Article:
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  • Author or Editor: Juliana Chueri x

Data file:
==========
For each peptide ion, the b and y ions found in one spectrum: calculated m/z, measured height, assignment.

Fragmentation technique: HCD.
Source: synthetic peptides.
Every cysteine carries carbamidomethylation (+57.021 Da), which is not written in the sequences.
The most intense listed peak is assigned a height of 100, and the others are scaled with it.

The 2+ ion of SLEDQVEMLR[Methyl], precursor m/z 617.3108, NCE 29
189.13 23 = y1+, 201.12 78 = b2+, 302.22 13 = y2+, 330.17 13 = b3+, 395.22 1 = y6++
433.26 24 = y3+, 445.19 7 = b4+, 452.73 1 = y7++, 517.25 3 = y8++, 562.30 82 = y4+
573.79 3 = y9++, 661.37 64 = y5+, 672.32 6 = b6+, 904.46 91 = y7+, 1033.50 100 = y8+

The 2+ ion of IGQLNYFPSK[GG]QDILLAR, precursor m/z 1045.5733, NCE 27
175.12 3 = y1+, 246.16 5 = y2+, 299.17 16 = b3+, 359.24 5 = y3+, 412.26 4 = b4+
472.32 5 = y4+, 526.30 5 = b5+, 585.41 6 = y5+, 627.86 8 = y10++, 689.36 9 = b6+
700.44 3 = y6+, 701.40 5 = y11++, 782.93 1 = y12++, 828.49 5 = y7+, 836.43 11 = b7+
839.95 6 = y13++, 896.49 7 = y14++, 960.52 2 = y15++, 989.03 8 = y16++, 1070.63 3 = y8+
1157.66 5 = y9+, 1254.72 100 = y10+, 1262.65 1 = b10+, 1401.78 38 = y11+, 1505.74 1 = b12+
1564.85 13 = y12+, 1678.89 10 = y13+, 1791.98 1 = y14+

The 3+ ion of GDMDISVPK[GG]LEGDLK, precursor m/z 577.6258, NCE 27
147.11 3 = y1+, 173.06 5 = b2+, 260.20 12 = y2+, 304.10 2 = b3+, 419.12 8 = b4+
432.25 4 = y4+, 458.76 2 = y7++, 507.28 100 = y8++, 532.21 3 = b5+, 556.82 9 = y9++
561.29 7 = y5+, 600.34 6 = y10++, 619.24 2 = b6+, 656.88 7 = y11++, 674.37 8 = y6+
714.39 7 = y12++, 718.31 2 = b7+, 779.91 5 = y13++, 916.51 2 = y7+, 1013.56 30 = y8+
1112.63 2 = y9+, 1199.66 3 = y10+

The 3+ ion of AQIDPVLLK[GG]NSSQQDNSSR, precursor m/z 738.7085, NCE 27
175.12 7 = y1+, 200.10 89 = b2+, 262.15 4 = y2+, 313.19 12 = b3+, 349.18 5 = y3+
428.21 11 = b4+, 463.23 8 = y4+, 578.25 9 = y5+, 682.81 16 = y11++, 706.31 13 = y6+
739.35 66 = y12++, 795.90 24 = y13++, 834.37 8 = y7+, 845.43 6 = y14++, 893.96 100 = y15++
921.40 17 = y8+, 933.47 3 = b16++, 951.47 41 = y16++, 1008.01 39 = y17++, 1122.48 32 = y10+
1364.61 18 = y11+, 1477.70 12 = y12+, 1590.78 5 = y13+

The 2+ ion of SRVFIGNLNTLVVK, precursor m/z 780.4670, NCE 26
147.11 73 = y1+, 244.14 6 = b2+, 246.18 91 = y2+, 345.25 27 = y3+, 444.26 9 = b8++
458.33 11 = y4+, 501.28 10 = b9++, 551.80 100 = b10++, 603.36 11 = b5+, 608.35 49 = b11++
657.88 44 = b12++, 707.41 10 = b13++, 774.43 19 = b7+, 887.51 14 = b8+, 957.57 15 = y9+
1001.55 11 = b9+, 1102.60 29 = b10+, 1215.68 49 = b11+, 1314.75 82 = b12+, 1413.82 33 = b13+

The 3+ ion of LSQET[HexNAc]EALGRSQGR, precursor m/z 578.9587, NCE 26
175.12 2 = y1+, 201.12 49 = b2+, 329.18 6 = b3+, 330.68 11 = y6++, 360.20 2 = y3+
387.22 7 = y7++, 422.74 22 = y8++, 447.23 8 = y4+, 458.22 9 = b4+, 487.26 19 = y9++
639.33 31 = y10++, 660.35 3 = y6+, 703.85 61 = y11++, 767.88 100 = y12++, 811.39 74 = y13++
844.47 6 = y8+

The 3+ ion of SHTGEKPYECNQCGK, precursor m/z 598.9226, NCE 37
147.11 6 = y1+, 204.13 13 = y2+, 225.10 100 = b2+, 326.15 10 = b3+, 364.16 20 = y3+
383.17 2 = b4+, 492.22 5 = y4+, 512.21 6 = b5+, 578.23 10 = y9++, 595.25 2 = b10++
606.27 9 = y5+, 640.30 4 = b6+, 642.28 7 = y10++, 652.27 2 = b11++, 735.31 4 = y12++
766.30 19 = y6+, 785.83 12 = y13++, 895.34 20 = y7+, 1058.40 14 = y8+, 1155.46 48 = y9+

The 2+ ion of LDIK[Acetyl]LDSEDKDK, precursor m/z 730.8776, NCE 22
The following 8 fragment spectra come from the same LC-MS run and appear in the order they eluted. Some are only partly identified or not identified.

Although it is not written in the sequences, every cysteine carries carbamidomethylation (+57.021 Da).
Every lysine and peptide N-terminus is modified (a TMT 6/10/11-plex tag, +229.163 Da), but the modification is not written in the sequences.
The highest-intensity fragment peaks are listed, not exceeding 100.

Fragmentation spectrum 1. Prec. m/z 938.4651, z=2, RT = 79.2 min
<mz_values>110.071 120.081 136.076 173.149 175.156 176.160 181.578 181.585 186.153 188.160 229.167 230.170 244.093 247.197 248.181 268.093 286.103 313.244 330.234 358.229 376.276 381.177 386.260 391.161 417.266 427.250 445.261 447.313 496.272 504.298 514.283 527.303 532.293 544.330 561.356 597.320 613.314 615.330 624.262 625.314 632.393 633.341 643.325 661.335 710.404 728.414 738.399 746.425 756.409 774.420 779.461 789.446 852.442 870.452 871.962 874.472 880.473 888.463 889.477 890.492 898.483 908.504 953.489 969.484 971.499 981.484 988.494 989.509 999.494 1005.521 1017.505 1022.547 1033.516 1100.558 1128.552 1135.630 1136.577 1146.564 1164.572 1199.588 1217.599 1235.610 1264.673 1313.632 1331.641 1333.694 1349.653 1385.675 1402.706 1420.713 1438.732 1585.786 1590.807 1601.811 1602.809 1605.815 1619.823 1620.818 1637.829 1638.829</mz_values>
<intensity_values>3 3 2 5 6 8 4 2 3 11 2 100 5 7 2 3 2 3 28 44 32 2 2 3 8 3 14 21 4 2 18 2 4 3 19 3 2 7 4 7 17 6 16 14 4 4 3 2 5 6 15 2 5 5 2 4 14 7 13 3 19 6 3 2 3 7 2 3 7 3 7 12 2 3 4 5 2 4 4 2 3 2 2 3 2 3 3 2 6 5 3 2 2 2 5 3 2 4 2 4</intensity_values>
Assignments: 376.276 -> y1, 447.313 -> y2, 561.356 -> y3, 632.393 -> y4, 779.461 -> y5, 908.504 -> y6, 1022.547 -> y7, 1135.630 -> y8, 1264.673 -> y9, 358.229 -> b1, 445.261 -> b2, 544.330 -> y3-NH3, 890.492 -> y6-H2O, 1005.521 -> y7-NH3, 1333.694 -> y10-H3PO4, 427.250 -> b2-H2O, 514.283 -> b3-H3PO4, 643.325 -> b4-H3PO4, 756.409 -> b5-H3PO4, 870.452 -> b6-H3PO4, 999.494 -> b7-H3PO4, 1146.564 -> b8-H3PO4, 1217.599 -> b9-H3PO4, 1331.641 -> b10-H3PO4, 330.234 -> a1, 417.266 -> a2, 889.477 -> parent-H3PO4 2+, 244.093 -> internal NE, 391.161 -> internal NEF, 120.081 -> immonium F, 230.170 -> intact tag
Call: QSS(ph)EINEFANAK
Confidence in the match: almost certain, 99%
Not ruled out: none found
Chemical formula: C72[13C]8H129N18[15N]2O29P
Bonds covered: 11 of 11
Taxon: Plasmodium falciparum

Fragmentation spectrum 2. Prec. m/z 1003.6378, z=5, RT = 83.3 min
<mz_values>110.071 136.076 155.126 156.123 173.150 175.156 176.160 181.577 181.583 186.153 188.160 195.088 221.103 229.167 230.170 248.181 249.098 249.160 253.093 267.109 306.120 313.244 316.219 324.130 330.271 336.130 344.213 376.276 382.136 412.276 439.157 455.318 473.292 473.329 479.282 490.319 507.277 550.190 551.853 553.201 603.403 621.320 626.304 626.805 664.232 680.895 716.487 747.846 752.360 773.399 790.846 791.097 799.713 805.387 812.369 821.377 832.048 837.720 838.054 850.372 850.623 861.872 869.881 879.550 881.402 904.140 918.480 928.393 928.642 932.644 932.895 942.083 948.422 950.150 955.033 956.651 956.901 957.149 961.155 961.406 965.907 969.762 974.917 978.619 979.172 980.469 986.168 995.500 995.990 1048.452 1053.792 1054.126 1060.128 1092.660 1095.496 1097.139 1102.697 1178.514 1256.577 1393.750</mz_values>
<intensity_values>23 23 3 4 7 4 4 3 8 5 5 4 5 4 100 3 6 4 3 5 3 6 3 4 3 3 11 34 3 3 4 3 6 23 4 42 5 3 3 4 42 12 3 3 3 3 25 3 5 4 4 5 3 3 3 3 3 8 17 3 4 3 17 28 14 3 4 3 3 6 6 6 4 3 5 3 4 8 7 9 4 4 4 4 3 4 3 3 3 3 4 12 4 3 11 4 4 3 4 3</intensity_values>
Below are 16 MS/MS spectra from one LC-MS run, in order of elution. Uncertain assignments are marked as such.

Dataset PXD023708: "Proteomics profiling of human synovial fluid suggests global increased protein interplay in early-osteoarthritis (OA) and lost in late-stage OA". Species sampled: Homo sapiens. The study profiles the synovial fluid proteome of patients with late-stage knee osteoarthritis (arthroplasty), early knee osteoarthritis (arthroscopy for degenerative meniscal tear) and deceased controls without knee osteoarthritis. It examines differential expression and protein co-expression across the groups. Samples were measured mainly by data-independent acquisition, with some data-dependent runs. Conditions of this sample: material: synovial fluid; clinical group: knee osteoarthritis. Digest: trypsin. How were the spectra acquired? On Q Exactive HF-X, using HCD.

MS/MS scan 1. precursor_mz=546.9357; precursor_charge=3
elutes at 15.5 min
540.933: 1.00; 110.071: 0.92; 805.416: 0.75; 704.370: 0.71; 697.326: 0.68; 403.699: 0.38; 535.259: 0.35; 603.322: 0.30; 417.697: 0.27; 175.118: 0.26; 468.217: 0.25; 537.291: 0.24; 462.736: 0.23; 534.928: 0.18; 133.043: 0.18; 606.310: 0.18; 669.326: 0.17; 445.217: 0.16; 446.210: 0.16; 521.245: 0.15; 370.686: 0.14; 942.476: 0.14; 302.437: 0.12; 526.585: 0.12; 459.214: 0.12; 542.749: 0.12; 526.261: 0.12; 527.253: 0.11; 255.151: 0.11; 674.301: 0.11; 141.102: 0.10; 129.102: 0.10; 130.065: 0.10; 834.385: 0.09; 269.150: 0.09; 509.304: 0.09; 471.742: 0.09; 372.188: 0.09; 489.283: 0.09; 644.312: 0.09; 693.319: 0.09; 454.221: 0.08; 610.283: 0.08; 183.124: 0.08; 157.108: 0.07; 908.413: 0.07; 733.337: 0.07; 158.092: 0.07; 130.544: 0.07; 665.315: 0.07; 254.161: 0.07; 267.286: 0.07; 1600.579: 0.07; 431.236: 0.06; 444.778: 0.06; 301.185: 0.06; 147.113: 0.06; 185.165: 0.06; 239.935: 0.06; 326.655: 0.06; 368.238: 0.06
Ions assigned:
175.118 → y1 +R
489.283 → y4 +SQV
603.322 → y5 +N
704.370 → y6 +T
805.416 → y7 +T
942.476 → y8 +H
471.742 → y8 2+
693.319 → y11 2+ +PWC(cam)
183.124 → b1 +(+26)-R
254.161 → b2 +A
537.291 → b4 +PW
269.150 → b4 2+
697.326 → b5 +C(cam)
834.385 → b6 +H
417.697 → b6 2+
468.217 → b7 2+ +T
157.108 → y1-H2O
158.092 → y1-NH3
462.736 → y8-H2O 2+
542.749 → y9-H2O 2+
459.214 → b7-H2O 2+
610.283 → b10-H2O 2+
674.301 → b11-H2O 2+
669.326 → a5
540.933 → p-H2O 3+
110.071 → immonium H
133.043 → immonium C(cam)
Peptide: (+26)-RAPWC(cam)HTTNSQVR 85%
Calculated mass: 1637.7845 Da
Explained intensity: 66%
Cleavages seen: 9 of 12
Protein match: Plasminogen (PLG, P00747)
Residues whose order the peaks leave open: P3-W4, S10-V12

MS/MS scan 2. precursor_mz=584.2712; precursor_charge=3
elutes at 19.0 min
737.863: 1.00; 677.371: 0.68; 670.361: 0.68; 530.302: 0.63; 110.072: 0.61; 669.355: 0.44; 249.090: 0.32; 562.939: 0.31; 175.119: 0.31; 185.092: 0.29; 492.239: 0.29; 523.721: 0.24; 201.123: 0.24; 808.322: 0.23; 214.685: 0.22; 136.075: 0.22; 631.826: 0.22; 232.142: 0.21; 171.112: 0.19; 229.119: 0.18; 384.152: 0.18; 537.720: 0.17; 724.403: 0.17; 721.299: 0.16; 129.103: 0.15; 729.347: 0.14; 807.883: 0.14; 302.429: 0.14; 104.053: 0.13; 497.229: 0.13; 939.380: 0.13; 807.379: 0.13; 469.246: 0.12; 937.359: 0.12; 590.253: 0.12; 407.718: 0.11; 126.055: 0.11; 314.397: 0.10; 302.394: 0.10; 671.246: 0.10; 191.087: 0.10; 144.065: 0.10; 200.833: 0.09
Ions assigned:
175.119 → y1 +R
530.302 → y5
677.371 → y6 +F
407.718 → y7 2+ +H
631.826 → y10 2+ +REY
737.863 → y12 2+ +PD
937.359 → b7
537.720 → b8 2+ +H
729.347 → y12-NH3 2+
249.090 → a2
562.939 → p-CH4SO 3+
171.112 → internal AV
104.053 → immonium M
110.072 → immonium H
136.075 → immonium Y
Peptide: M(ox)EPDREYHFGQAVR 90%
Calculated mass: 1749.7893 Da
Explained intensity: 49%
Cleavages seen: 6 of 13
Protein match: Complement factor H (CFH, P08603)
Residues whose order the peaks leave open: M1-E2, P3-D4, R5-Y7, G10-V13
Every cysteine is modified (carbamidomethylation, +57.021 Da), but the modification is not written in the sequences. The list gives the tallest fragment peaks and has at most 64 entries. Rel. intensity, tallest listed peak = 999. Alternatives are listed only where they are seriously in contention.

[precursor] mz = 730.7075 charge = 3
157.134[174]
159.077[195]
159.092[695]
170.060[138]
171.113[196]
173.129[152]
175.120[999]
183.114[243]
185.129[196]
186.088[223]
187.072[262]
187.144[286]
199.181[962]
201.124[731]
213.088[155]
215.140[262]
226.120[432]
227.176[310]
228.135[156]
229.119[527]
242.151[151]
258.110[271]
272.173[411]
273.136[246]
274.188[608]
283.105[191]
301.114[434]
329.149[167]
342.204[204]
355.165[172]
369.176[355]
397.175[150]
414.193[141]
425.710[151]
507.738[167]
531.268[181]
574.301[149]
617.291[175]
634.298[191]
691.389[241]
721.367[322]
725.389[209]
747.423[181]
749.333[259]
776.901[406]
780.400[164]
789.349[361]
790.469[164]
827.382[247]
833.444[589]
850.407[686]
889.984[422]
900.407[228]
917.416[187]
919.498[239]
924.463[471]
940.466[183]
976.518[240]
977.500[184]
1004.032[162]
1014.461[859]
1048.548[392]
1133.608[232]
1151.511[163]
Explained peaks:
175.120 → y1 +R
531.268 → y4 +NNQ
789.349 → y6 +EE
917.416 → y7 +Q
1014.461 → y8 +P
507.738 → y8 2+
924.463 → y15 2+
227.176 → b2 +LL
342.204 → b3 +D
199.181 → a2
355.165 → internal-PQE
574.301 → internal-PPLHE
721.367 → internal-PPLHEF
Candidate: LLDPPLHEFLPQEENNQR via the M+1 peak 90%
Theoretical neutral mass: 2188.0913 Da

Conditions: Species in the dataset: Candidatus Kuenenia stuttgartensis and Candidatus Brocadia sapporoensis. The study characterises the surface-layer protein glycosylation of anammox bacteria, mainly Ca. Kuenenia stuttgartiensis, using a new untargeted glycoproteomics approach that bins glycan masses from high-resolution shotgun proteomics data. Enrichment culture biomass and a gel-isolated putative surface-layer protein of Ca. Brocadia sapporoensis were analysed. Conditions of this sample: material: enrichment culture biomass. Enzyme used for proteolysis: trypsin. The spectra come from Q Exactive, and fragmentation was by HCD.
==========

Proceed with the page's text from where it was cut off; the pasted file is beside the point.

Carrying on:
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Migration flows have diversified western societies, challenging the political viability of inclusive welfare states. This is very clear in research on perceptions of deservingness to social benefits, which consistently shows that immigrants are considered as less deserving of collective help than natives. At the same time, welfare states are being reoriented towards social investment, putting more emphasis on services that strengthen human capital and improve access to employment rather than on redistribution. In this article we ask whether the shift towards a social investment welfare state is likely to reduce the immigrant deservingness penalty. Theoretically, we rely on two perspectives: social trust and identity theory. Following the literature on social trust, we expect the reorientation of welfare states towards social investment to reduce the negative impact of diversity on solidarity, as those interventions are to an extent immune to free-riding. Alternatively, according to social identity theory, we expect a similar in-group bias independent of the intervention. We rely on vignette experiments conducted in 2021 in Denmark, Germany, Sweden, Switzerland, the UK and the US to compare the immigrant deservingness penalty between social compensation and social investment interventions. Results show no difference between the immigrant deservingness penalty across the social intervention types, suggesting exclusionary attitudes are driven by in-group favouritism.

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